FtF News #149 – 27th April 2022
Green policies win through, the growing size of electric vehicles and the possibilities of seaweed
Hello, and welcome to Forge the Future, your weekly rundown of the latest climate news.
The sheer breadth of the climate crisis is sometimes hard to fully take in – how fully it encompasses every sector of the economy, every community and nation. It’s clear from survey after survey that there’s a gap in public perception here too – whilst many people can identify actions that help the planet, few know which are the biggest and smallest factors. As a result, I really enjoyed this interactive quiz/game by the FT that sees you play around with policies and technology choices from now to 2050 in an attempt to bring the global carbon budget to net zero – it’s a neat attempt to bridge the divide between often impenetrable IPCC reports and what really needs to happen and when!
Once again, this week’s issue was ably assisted by Syuan Ruei Chang, who contributed a number of the articles and stories featured this week.
State of the world
Climate research and findings, weather events and studies
Copernicus Climate Change Service this week released their annual report, summarising the wild weather seen across Europe last year. Overall, 2021 was the hottest European summer on record, clocking in a full 1°C above the average of the previous 30 years. Numerous temperature records fell across the continent, and devastating wildfires swept across much of southern Europe. Of course, the year also included the massive floods that impacted Germany and much of western Europe, bringing home the climate crisis to many who thought themselves well removed from its effects.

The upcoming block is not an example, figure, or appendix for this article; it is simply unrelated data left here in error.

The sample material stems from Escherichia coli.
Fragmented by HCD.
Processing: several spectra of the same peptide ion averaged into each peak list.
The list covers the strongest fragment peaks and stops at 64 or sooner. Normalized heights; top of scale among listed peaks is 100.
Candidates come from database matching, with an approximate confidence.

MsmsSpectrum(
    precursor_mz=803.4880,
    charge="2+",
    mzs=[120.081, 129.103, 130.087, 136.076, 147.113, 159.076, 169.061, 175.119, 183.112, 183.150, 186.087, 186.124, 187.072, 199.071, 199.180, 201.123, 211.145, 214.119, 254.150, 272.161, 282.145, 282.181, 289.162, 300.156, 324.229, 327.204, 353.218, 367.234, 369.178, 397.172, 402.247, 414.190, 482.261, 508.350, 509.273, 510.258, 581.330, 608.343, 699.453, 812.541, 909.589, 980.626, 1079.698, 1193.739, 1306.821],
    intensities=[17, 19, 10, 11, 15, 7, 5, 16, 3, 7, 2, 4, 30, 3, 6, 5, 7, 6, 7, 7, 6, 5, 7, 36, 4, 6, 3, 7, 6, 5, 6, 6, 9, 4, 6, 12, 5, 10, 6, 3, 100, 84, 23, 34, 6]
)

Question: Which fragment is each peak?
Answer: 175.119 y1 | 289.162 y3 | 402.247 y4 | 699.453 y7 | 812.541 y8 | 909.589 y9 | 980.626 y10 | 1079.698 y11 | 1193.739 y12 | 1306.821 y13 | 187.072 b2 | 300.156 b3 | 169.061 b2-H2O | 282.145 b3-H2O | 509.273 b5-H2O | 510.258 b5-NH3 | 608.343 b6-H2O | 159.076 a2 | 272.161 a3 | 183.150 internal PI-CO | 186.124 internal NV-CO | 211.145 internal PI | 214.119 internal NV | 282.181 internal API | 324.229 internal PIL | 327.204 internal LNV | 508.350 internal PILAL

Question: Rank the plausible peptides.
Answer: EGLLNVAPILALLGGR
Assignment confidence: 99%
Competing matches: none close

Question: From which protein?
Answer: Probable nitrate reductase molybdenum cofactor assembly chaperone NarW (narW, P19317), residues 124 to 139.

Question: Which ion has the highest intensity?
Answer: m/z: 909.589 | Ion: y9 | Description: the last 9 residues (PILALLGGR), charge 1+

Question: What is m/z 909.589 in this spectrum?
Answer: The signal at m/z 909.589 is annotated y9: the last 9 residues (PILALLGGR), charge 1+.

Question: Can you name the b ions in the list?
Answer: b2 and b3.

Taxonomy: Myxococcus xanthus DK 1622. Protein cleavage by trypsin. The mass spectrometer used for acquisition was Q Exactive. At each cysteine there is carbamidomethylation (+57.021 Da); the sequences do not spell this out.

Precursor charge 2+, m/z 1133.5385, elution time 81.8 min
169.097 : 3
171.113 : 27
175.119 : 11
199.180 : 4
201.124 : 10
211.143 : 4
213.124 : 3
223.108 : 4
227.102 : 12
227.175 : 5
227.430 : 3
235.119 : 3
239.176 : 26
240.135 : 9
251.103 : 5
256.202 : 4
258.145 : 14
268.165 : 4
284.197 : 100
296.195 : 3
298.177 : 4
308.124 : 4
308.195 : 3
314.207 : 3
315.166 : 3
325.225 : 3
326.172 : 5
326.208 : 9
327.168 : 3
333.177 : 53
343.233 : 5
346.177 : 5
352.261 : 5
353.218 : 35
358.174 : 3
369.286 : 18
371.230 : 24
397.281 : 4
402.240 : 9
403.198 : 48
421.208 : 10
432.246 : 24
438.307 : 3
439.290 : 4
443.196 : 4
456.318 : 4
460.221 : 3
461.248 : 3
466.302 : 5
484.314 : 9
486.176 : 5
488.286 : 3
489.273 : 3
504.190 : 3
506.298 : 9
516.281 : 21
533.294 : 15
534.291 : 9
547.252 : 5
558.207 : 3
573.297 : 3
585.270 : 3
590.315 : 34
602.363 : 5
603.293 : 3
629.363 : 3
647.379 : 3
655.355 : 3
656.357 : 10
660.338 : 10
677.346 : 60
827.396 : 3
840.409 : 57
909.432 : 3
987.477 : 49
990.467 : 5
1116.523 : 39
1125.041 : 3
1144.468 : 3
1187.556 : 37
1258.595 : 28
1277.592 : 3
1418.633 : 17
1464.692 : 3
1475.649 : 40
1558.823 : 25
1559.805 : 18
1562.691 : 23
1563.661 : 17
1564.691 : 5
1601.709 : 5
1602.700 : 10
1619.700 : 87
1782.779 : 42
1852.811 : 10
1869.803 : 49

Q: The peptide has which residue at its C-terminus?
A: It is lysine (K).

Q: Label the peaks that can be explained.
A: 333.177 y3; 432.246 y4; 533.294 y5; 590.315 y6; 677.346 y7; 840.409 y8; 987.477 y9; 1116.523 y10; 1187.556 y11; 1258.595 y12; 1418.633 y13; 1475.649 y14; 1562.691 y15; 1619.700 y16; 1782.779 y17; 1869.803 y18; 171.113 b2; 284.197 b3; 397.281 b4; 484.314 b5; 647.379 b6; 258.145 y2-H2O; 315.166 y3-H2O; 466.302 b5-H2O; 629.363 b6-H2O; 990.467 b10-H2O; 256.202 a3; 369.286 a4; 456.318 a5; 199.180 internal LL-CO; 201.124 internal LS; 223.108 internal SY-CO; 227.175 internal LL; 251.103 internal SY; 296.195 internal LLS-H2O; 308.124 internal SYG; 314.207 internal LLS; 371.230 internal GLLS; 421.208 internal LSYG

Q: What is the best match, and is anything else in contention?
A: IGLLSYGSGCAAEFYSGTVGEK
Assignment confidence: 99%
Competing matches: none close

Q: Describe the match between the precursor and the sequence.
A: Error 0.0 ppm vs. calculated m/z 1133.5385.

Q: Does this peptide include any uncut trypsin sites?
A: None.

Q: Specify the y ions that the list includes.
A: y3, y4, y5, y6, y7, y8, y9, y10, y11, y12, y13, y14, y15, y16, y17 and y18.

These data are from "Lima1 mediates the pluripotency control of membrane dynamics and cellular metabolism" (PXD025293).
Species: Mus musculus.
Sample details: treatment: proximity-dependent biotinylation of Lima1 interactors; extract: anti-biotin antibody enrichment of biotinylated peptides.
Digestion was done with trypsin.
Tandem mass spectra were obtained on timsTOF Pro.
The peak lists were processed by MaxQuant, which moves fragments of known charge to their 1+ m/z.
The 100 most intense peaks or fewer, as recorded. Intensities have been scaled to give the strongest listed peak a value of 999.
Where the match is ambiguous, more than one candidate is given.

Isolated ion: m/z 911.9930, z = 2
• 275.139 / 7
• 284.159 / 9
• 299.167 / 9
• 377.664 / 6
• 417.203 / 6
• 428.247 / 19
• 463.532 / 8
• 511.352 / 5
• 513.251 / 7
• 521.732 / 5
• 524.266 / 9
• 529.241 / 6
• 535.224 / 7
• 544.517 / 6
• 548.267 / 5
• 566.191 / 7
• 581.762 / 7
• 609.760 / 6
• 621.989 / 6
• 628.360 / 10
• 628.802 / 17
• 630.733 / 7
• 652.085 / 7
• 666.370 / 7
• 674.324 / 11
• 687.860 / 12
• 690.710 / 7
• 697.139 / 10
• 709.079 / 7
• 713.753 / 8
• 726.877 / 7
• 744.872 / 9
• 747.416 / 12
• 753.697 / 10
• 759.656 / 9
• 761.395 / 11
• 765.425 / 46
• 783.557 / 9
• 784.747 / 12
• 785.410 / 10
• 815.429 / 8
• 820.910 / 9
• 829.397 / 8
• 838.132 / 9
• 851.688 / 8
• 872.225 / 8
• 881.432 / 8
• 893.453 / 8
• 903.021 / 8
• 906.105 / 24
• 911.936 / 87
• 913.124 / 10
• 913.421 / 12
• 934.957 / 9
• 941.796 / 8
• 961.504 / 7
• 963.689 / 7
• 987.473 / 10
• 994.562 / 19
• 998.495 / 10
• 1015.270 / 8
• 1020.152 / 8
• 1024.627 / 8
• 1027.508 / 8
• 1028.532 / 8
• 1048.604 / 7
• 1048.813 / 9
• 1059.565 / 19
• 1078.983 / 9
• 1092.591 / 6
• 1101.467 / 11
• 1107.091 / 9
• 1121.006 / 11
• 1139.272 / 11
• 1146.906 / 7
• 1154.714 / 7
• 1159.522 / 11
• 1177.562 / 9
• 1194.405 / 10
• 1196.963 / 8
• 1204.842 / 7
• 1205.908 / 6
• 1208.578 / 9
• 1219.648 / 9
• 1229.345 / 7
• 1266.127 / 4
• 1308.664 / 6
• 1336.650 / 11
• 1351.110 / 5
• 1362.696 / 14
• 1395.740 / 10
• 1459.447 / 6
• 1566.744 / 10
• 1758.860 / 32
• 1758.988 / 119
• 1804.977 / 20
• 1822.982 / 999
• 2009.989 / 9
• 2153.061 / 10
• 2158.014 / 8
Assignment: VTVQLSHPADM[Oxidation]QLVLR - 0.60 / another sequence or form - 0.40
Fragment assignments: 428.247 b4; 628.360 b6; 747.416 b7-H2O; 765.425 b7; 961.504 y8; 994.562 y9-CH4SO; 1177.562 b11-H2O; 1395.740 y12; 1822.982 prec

Whilst practical tests of solar geoengineering remain in limbo, a recent paper looked into the impacts of applying such techniques, and found that, even leaving aside other unknowns, the tech could prove an environmental ‘trolley’ problem. Essentially, whilst lowering temperatures would save many lives and improve conditions for many more people, across a number of nations it would actually bring temperatures back down into a range ideal for mosquitoes, potentially exposing many more people to malaria than in a baseline scenario.
A study into the effects of pesticide use in the US has found that people of colour and low-income communities are disproportionately affected. The research looked at 14 markers for harmful pesticides, and 12 of them were found at levels up to 5x those in white Americans. The vast majority of agriculture workers in the US are Hispanic, and EPA rules on the chemicals specifically exclude farm-workers from protection.
Research looking at insect records has found a significant link between both climate warming and high-intensity agriculture and insect loss. In the worst affected areas, numbers of insects have fallen by 49%, whilst the number of species has dropped by 29%. Some species were much more affected than others, and there is some evidence to suggest that mildly affected areas were helped by areas of unaffected natural habitat nearby.
Moving towards a greener and more equitable world
Green to Win